At first glance, I suspected it was an identification band. Those are fairly common, conservationists catching birds, banding them, and letting them go. Someone catches the bird (or finds its remains) and contacts the appropriate agency to tell them they found a bird with a particular I.D. band at this location. Then you have some idea how far they're traveling, and when. That'd be cool, and I'd be helping some biologist with their work. I wasn't sure how to get the band without the coot escaping. The best I could do was to kneel and set the bird down, but hold it against my leg with one hand. It wound up being moot, as the coot still didn't try to flee, instead keeping that leg extended. I noticed that for a bird band, this was pretty ratty looking. Not to mention cloth isn't a material used for bands, and it was held on with a loose knot.

OK, so a note? Who would use a coot to send a note? One of my professors used to call coots 'the apex of avian evolution', but that was joke. They're ungainly birds, not fast or nimble, not even able to get seriously airborne without a long takeoff. Also not believed to possess any unusual intelligence. If you needed to get messages across water they might work, but there are any number of other birds that would be better. Well, maybe it's the equivalent of a dog tag, I reasoned, though someone keeping a coot as a pet didn't make much sense to me. Still, with no better ideas, I removed the piece of cloth and read what was scrawled across it.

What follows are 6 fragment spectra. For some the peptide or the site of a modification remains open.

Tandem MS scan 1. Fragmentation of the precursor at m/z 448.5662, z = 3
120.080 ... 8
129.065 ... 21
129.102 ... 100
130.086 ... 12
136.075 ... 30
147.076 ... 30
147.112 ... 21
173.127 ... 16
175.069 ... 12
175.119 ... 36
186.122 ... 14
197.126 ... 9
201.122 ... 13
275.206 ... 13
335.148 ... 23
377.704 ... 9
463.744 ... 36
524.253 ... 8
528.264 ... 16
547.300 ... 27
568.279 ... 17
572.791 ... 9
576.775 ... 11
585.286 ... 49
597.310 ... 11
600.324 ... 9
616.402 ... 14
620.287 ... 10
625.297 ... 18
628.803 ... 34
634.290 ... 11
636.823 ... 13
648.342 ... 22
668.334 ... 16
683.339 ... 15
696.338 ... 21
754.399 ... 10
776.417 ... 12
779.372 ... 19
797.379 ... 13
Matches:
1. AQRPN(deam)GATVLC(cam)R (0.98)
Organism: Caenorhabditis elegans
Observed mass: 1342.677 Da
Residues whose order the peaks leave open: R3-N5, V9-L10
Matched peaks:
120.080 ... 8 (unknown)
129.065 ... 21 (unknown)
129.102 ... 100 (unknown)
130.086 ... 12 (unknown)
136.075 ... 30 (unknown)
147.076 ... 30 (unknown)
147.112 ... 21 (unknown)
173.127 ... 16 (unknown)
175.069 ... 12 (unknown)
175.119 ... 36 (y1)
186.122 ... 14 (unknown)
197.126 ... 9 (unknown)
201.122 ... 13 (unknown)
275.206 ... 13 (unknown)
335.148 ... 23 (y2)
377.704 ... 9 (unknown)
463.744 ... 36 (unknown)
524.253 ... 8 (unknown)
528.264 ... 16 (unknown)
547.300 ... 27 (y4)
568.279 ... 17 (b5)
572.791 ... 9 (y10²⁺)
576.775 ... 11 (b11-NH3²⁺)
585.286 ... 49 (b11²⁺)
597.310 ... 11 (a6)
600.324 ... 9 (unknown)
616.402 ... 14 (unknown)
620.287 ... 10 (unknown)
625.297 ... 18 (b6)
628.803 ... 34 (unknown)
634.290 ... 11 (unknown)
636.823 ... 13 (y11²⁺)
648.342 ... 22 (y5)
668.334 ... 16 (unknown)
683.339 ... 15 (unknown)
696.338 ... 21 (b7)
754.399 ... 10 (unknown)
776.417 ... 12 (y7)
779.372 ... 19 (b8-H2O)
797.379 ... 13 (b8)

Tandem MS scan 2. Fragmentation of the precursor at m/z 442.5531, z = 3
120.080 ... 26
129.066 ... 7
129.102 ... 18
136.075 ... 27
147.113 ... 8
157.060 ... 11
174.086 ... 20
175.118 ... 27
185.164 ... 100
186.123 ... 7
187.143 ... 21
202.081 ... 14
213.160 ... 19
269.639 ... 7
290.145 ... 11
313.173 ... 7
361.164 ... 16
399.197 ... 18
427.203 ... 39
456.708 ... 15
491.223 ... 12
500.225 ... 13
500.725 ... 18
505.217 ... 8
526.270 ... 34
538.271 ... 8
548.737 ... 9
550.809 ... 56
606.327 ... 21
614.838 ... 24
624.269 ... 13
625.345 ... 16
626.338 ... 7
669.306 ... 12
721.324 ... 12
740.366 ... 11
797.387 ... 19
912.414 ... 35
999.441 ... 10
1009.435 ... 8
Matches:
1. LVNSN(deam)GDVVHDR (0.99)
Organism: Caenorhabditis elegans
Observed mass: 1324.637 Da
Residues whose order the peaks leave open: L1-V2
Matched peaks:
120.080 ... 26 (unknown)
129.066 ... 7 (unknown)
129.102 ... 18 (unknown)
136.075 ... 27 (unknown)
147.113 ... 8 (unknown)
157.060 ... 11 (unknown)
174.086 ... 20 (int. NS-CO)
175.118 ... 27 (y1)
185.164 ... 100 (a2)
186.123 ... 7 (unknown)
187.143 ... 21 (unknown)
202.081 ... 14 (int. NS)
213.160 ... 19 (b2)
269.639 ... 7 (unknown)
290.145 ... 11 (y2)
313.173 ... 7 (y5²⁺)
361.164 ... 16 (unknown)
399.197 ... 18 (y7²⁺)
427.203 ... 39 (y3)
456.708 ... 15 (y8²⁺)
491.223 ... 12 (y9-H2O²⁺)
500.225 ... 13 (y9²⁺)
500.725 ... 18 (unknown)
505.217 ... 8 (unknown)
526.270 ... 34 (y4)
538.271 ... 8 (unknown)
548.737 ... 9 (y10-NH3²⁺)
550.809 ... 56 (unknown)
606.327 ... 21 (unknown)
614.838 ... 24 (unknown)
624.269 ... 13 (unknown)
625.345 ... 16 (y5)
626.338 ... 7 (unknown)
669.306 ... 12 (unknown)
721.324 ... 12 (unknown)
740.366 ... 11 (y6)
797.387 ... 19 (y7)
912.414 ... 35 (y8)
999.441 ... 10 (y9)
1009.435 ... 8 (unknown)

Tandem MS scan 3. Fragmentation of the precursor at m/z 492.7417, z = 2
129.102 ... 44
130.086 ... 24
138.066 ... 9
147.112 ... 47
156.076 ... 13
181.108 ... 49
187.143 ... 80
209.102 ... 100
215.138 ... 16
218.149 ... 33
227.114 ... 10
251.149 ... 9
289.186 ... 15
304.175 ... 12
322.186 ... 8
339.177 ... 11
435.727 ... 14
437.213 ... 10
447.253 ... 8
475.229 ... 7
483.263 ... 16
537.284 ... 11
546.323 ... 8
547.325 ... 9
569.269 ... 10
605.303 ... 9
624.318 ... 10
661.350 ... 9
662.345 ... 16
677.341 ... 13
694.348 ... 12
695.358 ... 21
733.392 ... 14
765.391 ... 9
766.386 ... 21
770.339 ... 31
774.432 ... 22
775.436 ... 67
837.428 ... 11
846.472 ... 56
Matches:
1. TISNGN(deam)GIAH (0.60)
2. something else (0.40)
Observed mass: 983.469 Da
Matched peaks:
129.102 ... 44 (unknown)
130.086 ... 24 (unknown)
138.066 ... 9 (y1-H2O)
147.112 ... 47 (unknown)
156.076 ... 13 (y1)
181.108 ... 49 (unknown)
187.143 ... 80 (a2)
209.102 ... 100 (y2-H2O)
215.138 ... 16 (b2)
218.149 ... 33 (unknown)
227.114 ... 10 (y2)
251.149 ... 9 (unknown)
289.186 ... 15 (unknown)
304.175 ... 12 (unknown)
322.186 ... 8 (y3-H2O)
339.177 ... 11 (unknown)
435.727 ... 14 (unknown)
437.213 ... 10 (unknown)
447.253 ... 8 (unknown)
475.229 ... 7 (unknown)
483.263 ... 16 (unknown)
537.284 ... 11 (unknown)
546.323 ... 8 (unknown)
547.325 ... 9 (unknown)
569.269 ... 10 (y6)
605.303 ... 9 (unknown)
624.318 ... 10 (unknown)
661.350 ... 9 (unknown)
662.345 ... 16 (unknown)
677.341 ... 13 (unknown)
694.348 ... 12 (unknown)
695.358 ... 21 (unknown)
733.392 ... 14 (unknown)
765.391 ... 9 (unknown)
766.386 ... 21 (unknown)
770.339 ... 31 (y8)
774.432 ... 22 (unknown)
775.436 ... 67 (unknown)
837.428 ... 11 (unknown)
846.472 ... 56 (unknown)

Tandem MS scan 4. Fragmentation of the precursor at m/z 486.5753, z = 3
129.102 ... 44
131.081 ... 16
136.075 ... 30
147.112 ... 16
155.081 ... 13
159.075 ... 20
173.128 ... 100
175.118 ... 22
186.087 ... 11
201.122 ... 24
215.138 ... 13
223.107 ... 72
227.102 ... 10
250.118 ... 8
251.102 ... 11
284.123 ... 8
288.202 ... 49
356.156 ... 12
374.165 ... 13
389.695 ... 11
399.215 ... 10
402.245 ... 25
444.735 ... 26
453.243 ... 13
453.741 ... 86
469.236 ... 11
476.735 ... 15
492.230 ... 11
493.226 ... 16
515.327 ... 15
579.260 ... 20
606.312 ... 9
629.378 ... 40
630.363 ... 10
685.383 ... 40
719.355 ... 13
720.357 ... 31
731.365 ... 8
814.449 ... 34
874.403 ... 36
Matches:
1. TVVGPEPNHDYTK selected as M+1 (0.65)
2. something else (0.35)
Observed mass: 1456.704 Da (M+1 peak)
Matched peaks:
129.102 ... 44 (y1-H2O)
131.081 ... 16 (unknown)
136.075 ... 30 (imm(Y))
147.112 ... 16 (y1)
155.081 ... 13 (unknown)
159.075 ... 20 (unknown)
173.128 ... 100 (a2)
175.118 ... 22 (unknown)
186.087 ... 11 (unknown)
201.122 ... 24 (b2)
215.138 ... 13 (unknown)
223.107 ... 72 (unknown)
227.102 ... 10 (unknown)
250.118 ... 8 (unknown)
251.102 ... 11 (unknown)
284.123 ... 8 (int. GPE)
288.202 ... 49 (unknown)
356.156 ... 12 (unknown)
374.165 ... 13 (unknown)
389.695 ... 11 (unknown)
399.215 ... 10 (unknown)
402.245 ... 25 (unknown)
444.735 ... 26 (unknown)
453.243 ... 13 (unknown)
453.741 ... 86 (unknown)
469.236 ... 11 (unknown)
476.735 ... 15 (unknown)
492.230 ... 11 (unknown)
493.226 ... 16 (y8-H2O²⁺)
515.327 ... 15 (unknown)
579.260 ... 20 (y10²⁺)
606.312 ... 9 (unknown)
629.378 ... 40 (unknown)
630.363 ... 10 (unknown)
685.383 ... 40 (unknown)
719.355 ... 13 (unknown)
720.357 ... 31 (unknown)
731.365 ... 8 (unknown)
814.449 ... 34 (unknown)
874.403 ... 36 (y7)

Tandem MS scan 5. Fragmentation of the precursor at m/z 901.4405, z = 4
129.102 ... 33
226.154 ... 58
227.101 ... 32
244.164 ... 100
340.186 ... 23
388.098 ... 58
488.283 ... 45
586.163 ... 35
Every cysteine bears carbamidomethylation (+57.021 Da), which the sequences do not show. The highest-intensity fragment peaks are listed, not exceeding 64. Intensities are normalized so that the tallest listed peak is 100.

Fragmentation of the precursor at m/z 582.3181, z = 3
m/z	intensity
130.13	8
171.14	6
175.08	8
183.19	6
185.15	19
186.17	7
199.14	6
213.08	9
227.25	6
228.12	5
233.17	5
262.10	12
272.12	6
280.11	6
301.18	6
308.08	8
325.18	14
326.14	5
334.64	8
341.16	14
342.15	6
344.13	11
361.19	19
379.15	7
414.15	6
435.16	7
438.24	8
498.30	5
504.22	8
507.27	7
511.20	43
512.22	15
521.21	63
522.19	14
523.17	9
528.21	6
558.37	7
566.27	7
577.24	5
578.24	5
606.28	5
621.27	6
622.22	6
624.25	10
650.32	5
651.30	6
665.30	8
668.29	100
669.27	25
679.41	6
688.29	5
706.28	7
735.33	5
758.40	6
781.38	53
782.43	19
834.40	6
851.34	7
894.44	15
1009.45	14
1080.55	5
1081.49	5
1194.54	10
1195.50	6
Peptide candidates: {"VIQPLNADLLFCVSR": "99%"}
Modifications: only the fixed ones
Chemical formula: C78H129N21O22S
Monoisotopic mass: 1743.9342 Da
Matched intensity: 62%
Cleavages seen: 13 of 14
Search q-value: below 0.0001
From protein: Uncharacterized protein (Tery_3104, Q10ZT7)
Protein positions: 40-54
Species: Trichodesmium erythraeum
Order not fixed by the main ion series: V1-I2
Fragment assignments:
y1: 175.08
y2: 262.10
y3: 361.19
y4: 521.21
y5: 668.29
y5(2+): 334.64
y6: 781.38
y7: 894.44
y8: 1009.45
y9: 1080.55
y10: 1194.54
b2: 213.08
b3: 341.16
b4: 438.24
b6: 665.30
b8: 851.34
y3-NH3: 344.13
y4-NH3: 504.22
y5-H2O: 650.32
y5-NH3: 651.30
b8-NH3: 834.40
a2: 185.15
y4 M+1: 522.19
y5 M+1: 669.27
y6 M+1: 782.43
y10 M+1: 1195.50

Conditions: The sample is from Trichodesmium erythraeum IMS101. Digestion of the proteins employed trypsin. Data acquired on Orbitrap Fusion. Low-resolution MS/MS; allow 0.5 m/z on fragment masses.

"'The Lady in Orange moves,'" I read. "What does that mean?", as I looked at the coot for answers.

The coot decided it'd had enough. It shot out of my grip faster than I would have imagined possible and flew away. Not far, just around the side of the hill and out of sight, but definitely away from me. I debated following it. What could it tell me? Nothing. It's a bird. Well, it can't speak, another part of me argued, but I could see where it went. I decided to go look. What could it hurt? It wasn't as though I was pressed for time. But I'd dithered too long. By the time I made it around the hill, there was no sign of the coot. No sign of anything moving, in fact. Even for a cool fall morning, it was strangely quiet. Even the distant baying from hounds practicing their tracking was absent.

With no further ideas, I pocketed the piece of cloth and resumed my march up the hill. The coot being right there next to my trail seemed an odd coincidence, especially having met one earlier in the year. But maybe that's all it was. I've read humans are predisposed to read patterns into what are essentially random occurrences, and I was certainly doing that. I guessed if there was anything more to it, I'd find out eventually.

"You'd tell me if something was up, right?" I asked the Ghost. There was no obvious reply, but there never is.

Tuesday, June 14, 2011

Can Anything DC Is Publishing Open My Wallet?